National Geographic : 1937 Jan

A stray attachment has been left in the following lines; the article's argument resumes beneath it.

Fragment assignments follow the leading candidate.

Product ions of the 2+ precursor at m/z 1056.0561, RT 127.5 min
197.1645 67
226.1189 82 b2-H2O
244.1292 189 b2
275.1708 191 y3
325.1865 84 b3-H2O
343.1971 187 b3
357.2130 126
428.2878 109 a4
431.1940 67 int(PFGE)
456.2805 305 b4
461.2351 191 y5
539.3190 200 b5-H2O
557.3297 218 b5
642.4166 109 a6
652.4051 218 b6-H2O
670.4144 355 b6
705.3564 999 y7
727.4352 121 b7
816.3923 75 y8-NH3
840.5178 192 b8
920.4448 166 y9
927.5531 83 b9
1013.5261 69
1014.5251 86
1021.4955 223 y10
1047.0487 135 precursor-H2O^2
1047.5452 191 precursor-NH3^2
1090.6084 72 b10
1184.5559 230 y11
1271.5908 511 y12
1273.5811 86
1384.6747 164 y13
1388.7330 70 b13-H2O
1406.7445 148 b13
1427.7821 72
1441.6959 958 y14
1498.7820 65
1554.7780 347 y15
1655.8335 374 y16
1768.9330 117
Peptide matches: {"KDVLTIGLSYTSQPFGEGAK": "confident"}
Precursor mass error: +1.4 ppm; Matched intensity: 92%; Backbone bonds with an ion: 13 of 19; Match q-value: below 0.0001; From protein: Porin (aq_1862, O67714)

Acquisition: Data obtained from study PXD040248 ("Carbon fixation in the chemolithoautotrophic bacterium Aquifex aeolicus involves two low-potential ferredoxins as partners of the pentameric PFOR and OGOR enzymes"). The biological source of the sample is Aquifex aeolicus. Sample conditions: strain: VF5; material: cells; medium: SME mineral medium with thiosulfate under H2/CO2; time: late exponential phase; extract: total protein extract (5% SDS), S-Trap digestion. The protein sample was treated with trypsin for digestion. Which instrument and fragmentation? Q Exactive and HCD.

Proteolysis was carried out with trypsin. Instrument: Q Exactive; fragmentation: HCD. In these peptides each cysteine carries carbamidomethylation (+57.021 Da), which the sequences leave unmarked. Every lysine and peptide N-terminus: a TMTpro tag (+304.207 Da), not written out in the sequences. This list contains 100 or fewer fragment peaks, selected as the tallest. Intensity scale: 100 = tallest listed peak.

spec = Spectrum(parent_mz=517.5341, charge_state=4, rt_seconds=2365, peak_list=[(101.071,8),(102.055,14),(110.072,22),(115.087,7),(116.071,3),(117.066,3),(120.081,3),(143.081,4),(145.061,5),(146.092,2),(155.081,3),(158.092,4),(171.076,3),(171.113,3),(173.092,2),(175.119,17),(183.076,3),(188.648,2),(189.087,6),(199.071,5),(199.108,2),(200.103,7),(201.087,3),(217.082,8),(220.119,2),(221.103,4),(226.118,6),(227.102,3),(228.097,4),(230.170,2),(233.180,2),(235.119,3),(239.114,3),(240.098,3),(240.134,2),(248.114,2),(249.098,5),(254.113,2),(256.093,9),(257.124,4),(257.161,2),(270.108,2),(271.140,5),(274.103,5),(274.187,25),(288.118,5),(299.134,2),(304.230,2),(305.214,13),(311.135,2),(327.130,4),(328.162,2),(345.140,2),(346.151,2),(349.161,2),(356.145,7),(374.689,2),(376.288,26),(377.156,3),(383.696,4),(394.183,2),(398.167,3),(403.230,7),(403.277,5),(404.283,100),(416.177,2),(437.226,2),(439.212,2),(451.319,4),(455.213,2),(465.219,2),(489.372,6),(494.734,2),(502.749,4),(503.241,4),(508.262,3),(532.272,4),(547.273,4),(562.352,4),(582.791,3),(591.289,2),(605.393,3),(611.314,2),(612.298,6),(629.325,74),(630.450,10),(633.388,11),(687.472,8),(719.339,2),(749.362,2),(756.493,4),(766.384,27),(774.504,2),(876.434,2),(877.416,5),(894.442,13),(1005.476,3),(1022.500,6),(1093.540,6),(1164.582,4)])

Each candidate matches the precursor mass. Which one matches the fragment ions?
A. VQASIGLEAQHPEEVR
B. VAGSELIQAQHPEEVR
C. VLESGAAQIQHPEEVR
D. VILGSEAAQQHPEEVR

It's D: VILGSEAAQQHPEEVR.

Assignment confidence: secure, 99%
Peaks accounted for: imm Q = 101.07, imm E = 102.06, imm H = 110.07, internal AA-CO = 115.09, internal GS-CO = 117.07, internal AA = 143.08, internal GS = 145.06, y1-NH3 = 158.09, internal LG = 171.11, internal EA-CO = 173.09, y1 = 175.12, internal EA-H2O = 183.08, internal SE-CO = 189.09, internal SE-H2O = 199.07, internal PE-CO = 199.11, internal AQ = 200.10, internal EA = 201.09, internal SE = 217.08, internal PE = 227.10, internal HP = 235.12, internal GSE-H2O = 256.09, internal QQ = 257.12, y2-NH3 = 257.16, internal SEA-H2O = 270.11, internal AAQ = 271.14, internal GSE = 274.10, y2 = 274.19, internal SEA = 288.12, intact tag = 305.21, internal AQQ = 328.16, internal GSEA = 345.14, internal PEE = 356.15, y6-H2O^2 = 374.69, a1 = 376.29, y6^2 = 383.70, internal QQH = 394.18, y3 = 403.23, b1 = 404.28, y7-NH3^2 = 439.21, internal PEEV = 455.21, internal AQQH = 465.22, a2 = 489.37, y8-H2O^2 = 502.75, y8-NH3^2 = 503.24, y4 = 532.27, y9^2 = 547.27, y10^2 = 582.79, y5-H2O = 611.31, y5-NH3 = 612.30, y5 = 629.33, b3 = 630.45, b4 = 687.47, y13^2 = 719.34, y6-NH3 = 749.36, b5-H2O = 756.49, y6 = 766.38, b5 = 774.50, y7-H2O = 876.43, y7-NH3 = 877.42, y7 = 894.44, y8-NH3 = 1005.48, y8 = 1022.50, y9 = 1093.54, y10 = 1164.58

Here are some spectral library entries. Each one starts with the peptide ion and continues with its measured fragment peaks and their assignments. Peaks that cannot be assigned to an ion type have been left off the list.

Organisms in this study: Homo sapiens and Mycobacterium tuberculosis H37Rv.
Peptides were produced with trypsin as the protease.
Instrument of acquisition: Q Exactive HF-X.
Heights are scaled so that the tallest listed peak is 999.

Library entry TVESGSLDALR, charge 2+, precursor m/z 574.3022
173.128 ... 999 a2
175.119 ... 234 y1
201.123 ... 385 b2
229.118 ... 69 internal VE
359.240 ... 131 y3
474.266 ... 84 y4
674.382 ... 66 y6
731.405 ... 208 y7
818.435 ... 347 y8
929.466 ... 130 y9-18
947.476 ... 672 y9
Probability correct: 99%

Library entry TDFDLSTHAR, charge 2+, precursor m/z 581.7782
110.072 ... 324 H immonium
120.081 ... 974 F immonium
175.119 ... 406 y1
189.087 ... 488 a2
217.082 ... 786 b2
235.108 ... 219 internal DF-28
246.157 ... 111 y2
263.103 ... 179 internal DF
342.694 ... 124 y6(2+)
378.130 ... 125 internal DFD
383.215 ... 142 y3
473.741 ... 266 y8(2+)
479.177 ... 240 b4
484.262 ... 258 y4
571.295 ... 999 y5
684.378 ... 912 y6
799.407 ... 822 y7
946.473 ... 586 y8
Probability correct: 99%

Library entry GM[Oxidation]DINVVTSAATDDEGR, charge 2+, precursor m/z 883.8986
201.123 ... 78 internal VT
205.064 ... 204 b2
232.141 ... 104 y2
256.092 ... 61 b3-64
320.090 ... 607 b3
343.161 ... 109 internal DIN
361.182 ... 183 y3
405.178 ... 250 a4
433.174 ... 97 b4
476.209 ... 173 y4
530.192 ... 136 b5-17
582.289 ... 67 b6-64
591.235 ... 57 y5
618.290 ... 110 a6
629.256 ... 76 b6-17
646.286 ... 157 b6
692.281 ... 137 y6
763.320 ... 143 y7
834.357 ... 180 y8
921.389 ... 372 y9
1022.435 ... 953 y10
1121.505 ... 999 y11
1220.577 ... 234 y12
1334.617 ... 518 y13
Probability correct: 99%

THE NATIONAL GEOGRAPHIC MAGAZINE 'fnotograpn Dy Maynard Uwen Wilitams TALL DERRICKS LINE "THE POOL," WHERE BARGES EXCHANGE CARGOES WITH SEAGOING SHIPS England's chief river, the winding Thames, has been a busy highway since the Roman conquest in the first century of the Christian Era. Near historic London Bridge, where this photograph was taken, thousands of Roman coins and other relics have been found in the river bed. Upstream is the stately Tower Bridge (page 2). Above the pleasure boats, and other small craft. can the Underground carry its 1,750,000 passengers a day. Consider the escalators. If people walk or run up an escalator in stead of standing still, its capacity rises by as much as 40 per cent. Therefore each escalator is run at a speed designed to keep people walking. The 137 moving stair ways used here travel more than 2,500 miles a day-enough to form a narrow bridge full of people stretching almost across the Atlantic! Ticket-selling machines present another problem in psychology. The extent to which they are used depends upon their situation; a remoteness of a few feet may discourage purchasers. In a year the Un derground sells 350 tons of tickets! And on busy week ends its riders spend thirty tons of copper and ten tons of silver. "What about the future?" I asked Lord Ashfield. city, the Thames is navigated chiefly by barges, "Apart from new lines, signaling will be improved and platforms will be lengthened so that in time probably all lines may carry forty 8-car trains an hour during peak periods. We now use the Metadyne sys tem of control, which enables faster and smoother acceleration and better braking. We have also reduced noises in the tubes. "Some 1,200 Diesel-driven buses are in service and eventually all will be of that type." "Can you reduce traffic jams?" "Certainly we can't let them get any worse! Even now, ours are not so bad as New York's, because we have no sud den crowds dumped at closing time from skyscrapers that house 10,000 or more people. But London urgently needs some bold street widening and some stagger plan by which all people going to and from work will not travel at the same time."